The day light was fading so I pressed on along the ridge keeping to the path as much as possible - but taking great care where it was boggy (it had been thawing quite a bit by this time - I did not want to end up in a bog or go slithering down an icy and muddy slope). I needed the head torch for the last half hour and arrived back at the car by 6pm. As I changed out of my boots and got ready to drive home I could see the twinkle of head torches coming down the ridge over the tramway. I thought it might have been the couple with their dog but they didn't seem to come my way. A little later another group could be seen coming over the ridge from the west - could they have been the group that were descending the corrie. I hope everyone got back safely and without too much difficulty. I don't think many were planning to decend Meall Cian Dearg.
It was good to have climbed these two - having turned back once. But I have no regrets about the first decision. I enjoyed my day and it was goods to meet others on the way. It was hard work though. I find winter walking much more of a challenge than summer walking. There are all the extra clothes to carry, the heavy boots that feel like they are lead lined, and all the ironmongery too - if that is not to coarse a name to describe ice axes and crampons. Having said all that, the winter walking is really worth it - you get to see and experience the mountains in very different conditions from summer - exciting and often very beautiful conditions - which are only there for a time!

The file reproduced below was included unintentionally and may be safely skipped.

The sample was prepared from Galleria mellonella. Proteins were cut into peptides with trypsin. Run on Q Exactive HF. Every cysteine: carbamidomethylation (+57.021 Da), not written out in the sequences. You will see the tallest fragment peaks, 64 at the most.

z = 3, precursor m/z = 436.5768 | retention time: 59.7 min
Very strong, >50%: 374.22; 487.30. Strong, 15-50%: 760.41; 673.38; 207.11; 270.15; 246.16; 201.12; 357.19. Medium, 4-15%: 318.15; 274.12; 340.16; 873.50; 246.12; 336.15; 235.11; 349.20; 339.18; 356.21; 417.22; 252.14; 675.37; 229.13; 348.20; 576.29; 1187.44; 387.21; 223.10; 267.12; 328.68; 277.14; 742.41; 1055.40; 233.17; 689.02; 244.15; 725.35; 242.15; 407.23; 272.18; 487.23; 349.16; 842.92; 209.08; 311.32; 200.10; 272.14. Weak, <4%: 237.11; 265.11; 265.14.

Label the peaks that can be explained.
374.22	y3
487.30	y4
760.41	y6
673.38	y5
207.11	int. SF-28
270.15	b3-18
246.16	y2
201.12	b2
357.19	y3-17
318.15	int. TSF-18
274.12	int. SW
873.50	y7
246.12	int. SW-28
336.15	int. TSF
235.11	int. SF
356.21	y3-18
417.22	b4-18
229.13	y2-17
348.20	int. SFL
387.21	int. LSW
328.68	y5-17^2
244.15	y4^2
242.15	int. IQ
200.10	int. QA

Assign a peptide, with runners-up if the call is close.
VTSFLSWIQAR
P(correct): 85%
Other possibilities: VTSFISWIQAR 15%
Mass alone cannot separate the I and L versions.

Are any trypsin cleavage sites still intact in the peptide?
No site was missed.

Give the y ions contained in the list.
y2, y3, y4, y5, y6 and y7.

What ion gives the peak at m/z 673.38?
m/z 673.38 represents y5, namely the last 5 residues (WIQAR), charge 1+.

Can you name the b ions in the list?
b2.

by Steve B » Tue Jan 31, 2012 9:47 am
Did these in the 'summer' and that prow had a couple of loose tricky bits so choked with snow and ice would not have been fun.
Know what you mean about the amount of people about at weekends. I was up Glen Lochay again on Saturday and there were folks everywhere.
by kevsbald » Tue Jan 31, 2012 10:11 am
by Alastair S » Tue Jan 31, 2012 10:13 am
by skillinabottle » Tue Jan 31, 2012 10:26 am
by EwaMH » Tue Jan 31, 2012 12:03 pm
by amaciejk » Tue Jan 31, 2012 2:13 pm
by Fudgie » Tue Jan 31, 2012 3:25 pm
by Redrock » Wed Feb 01, 2012 12:21 am
kevsbald wrote:I turned back on the summit of Mheadhoin a few years ago, even though I knew the 2nd summit was perhaps only 1.0km away.
That second summit may only be about 1km away - but in tough conditions it might seem more like 10! It's a rough though descent / ascent / descent / ascent! All the best, kevsbald, for your next visit there!
by scoob999 » Wed Feb 01, 2012 7:55 am
by Bod » Wed Feb 01, 2012 11:37 pm
by Johnny Corbett » Thu Feb 02, 2012 7:36 am
by pppppeterplantsman » Thu Feb 02, 2012 2:23 pm
by Graeme D » Thu Feb 02, 2012 5:08 pm
by Redrock » Thu Feb 02, 2012 5:13 pm
Thanks RedRock - I'm 1/3 of the couple + dog who followed in your footsteps. It was my wife's second attempt at these hills too - beaten back my midges last time. Thanks too for shining your car headlights in our direction to indicate where we'd parked - much appreciated. We followed the party of 12 with the broken crampons down the coire headwall to avoid reascending Stob a'Coire Mheadhoin - my dog wasn't too happy about the descent despite his two pairs of crampons
It's good to hear from you, Peter, and good to know that you all got back to base safe and sound. I had guessed that you and your wife had maybe linked up with the corrie group - there seemed to be a lot of head-torch lights coming over the hill! I had a look over that corrie and decided to go with the route back I knew - I don't blame your dog for being a bit apprehensive about the initial descent. (even with multiple natural crampons!) It must have been pretty steep! My route past Meall Cian Dearg seemed so much easier going back down - following my own footsteps back! Cheers.